Thousands of migrants cross the border from Mexico as pandemic restrictions end soon
A MARTÍNEZ, HOST:
Migrant shelters in El Paso, Texas, are overflowing, and some people have been released directly into the streets.
ROB SCHMITZ, HOST:
Federal authorities are scrambling to process thousands of migrants who've crossed the border from Mexico in recent days. All of this is happening as pandemic border restrictions are set to end in less than a week.
MARTÍNEZ: NPR's Joel Rose covers immigration.
Joel, tell us more about what's been happening in El Paso.
JOEL ROSE, BYLINE: Sure. Migrants are waiting across the Rio Grande and lining up to turn themselves in to Border Patrol agents in big numbers - more than 2,000 a day in recent days in El Paso alone. Many are hoping to seek asylum in the U.S. Here's Ruben Garcia, the executive director of Annunciation House, which runs a network of migrant shelters in El Paso, speaking yesterday on the public radio program Texas Standard.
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RUBEN GARCIA: We're just seeing a huge number of refugees that are crossing the border at this particular time. And, of course, it's creating a tremendous challenge.
ROSE: Garcia says both nonprofits and the city of El Paso need more money to deal with this influx of migrants and potentially also need more space to put these migrants on an emergency basis.
MARTÍNEZ: So, Joel, why now in particular?
ROSE: Many of these migrants are fleeing from Nicaragua and Latin America, and some say they are trying to get into the U.S. before border policy changes that they think may be coming soon. It's possible that other migrants are going to wait and see what happens when these pandemic border restrictions, known as Title 42, end, which is set to happen next week. These restrictions were first put in place under former President Donald Trump. They've allowed immigration authorities to quickly expel migrants without giving them a chance to seek asylum in the U.S. Now a federal judge in Washington, D.C., has ruled that those restrictions are unlawful and given the Biden administration until Dec. 21 to stop using them.
MARTÍNEZ: So what, then, might happen next week if Title 42 indeed ends?
ROSE: There's a lot of concern that thousands more migrants will try to cross all at once. The Biden administration is reportedly considering some big changes that would sharply limit who can seek asylum at the border. Homeland Security Secretary Alejandro Mayorkas was in El Paso yesterday. He was meeting with immigration authorities, along with local political and nonprofit leaders. And he also talked to a few reporters in El Paso, including Angela Kocherga with member station KTEP.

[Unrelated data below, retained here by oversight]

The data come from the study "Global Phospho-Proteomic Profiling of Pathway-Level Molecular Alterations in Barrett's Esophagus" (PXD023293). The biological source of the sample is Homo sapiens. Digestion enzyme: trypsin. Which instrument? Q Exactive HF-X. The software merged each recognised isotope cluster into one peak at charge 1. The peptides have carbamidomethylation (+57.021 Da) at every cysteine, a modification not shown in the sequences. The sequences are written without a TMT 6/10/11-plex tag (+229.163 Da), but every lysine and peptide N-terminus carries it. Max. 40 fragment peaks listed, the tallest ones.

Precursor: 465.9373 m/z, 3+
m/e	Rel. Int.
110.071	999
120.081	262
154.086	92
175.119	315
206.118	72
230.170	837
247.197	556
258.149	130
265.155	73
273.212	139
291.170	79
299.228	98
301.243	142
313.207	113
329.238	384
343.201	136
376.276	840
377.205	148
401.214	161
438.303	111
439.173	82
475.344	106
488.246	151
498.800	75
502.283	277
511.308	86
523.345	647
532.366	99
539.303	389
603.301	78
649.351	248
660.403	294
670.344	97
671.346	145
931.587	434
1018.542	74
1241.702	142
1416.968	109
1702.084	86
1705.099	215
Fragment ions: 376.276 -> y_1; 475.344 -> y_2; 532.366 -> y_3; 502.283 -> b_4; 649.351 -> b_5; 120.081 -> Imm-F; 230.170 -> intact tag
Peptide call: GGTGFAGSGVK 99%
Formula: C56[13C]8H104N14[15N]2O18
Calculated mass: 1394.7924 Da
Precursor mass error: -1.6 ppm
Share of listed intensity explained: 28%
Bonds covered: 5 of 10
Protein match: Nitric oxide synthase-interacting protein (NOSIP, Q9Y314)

ALEJANDRO MAYORKAS: We believe in the asylum system. We've worked very, very hard to reconstruct it after it was dismantled by the prior administration, but also building lawful, safe, orderly, humane pathways.
ROSE: Mayorkas said there are a lot of discussions underway about policy changes, but no final decisions yet. The administration is really trying to find a balance here between allowing migrants to seek asylum protections, especially the most vulnerable, while also discouraging migrants who don't have good asylum claims from crossing illegally. And like previous administrations, I think they're finding this can be a very difficult balance to strike.
MARTÍNEZ: Yeah. And here's the thing. I mean, there's still a legal fight over Title 42. So where does that stand?
ROSE: Yes. There's a legal challenge that's still pending from Republican attorneys general in 19 states, including Arizona and Louisiana. Many of these are the same states, by the way, that successfully blocked Title 42 from ending back in the spring, when the Biden administration tried to end these restrictions before. This week, the states filed an emergency motion with the D.C. Circuit Court of Appeals, asking the court to keep Title 42 in place while this legal challenge plays out. The states have asked the court to rule on that request by Friday. If the states don't succeed there, they will likely turn to the Supreme Court next.
MARTÍNEZ: All right. NPR's Joel Rose covers immigration.
ROSE: You're welcome. Transcript provided by NPR, Copyright NPR.